Absolute encoders let water cannon douse flames accurately

Feb. 4, 2014
Water cannons, called monitors in the firefighting industry, allow firefighters direct water by aiming a spray nozzle mounted on a set of swivels to allow both horizontal and vertical motion. Elkhart Brass manufactures over 20 models of monitors such as their Sidewinder unit. Sidewinders can be remotely controlled from up to a quarter-mile away using RF communications.
Water cannons, called monitors in the firefighting industry, let firefighters direct water by aiming a spray nozzle mounted on a set of swivels that allow horizontal and vertical motion. Elkhart Brass manufactures over 20 models of monitors such as the Sidewinder unit pictured here. Sidewinders can be remotelly controlled from up to a quarter-mile away using RF communications. They are also used in fields ranging from the maritime industry for antipiracy to washdowns of mining and construction equipment, as well as trucks and airplanes. Water streams from a monitor can reach more than390 ft. The rate at which water is applied, not total volume of water, is what determines success. Firefighters calculate gallons-per-minute (gpms) of spray per estimated Btu of energy from the fire, not gallons per Btu. That is one reason why Elkhart Brass makes spray nozzles with precise flow rates. The unusual shape of the monitors serves to balance reaction force as high-velocity water shoots out of a monitor. It prevents the monitor from spinning on either axis when it is used.

Remotely controlled water cannons stay focused on their target thanks to their use of absolute position sensors on their X and Y axes.

The encoders are Vert-X 1300 noncontact rotary position sensors from Novotechnik, Southborough, Mass. The sensors use the Hall effect to note rotary position. They go on Sidewinder EXM water cannons from Elkhart Brass Mfg. Co., Elkhart, Ind.

One sensor goes on a thrust rod that takes axial hydraulic pressure off the ball bearings on the joint that permits Y-axis rotation of the water stream. The other sensor is on the thrust rod performing a similar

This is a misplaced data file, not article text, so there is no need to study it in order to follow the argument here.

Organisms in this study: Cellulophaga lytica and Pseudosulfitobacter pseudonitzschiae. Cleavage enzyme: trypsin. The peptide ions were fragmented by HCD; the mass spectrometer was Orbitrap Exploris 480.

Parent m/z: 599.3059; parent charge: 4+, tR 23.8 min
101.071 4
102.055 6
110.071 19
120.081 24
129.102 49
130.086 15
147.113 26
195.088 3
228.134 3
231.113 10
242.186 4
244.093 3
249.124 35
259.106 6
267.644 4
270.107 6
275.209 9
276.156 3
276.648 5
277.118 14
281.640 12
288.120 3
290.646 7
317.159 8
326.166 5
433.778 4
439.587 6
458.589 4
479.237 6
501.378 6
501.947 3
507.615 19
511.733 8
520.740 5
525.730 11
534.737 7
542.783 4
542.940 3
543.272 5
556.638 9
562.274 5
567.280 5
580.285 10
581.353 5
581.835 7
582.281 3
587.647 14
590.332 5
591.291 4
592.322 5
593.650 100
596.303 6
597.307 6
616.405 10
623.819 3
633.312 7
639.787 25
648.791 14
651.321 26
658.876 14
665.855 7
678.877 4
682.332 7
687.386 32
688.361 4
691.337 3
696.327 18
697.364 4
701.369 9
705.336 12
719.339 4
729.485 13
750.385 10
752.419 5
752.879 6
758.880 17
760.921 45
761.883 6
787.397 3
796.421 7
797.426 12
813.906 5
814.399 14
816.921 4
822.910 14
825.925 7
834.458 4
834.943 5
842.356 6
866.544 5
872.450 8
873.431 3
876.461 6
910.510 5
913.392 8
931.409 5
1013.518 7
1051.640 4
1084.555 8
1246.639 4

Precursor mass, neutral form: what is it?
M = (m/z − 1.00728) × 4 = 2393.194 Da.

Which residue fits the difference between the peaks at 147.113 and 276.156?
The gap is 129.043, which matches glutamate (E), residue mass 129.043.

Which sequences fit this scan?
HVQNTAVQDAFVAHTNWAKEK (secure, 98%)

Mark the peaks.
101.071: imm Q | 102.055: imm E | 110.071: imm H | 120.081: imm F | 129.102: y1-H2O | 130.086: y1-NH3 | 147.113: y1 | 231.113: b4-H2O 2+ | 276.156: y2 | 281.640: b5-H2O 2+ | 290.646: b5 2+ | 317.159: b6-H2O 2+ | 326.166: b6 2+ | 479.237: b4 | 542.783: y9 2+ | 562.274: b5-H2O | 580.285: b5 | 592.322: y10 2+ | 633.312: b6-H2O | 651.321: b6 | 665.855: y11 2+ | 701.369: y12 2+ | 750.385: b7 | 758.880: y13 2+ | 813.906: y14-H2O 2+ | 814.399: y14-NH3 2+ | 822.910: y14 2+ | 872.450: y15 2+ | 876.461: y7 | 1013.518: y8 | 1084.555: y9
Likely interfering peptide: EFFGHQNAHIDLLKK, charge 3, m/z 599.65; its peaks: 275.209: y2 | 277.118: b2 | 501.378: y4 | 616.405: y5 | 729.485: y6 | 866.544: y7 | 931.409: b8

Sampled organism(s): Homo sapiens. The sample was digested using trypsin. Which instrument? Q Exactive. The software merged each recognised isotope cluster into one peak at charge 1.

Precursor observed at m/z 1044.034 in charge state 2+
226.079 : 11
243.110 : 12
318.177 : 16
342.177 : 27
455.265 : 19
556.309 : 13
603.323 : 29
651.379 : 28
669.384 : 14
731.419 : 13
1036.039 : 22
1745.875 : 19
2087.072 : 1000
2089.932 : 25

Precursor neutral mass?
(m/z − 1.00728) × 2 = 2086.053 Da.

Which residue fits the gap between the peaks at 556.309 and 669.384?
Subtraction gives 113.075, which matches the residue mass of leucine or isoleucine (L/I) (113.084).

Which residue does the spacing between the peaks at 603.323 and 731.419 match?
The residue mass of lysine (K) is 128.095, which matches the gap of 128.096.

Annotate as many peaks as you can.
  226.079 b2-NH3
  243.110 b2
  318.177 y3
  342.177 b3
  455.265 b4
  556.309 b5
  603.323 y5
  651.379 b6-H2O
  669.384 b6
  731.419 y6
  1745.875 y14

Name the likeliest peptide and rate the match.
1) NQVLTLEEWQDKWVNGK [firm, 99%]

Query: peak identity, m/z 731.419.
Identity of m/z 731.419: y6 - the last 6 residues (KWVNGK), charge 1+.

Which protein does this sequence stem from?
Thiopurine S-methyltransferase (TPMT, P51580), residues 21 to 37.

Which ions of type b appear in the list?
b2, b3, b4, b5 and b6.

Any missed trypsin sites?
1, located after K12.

role on the X-axis joint. Both sensors give accuracies to below 0.75° over the travel range of 0 to 350°.

Shock and vibration ratings of 50 g and 20 g, respectively, and Ingress Protection Ratings of 67 let the sensors handle the pressure levels routinely seen in water cannons.

Rotational limits and block-out zones for the cannons are controlled via position information from the encoders. Absolute encoding lets the cannons be accurately positioned even in the event of power loss. Moreover, firefighters or other users may move the cannons manually, so the positioning system must track where the device is aimed to prevent a high-pressure water stream from being inadvertently directed at bystanders.

In typical uses, water pressure in these systems can go from zero to as high as 1,500 psi, and water flow is 15 to 3,000 gpm. The time it takes for pressure to build from zero to a maximum level can be as short as a few seconds.

Visible in this exploded view of the Sidewinder EXM water cannon (monitor) are the Vert-X 1300 Hall-effect rotary sensors that feed back position of the X and Y axes. The thrust rods on which they sit absorb some of the load that would otherwise concentrate on the roller bearings at the joints.

Users control the cannon from the safety of a fire truck using a joystick.

The EXM has a travel range of ±175° horizontally and 145 to 175° vertically. The devices can also mount on stands, fire hydrants, and elsewhere. Rotational limits can be set to avoid directing high velocity water where it isn’t wanted, such as outside a cone of operation for a particular fire.

The Sidewinder EXM has a plug-and-play digital communication and control architecture that operates on the CANbus protocol. The bus also lets operators control the engine, pump, valves, and lights, as well as cameras and aerial ladder on the fire truck, via a central controller. Besides the joystick, firefighters view an LED display of the spray-nozzle position.

About the Author

Leland Teschler

Lee Teschler served as Editor-in-Chief of Machine Design until 2014. He holds a B.S. Engineering from the University of Michigan; a B.S. Electrical Engineering from the University of Michigan; and an MBA from Cleveland State University. Prior to joining Penton, Lee worked as a Communications design engineer for the U.S. Government.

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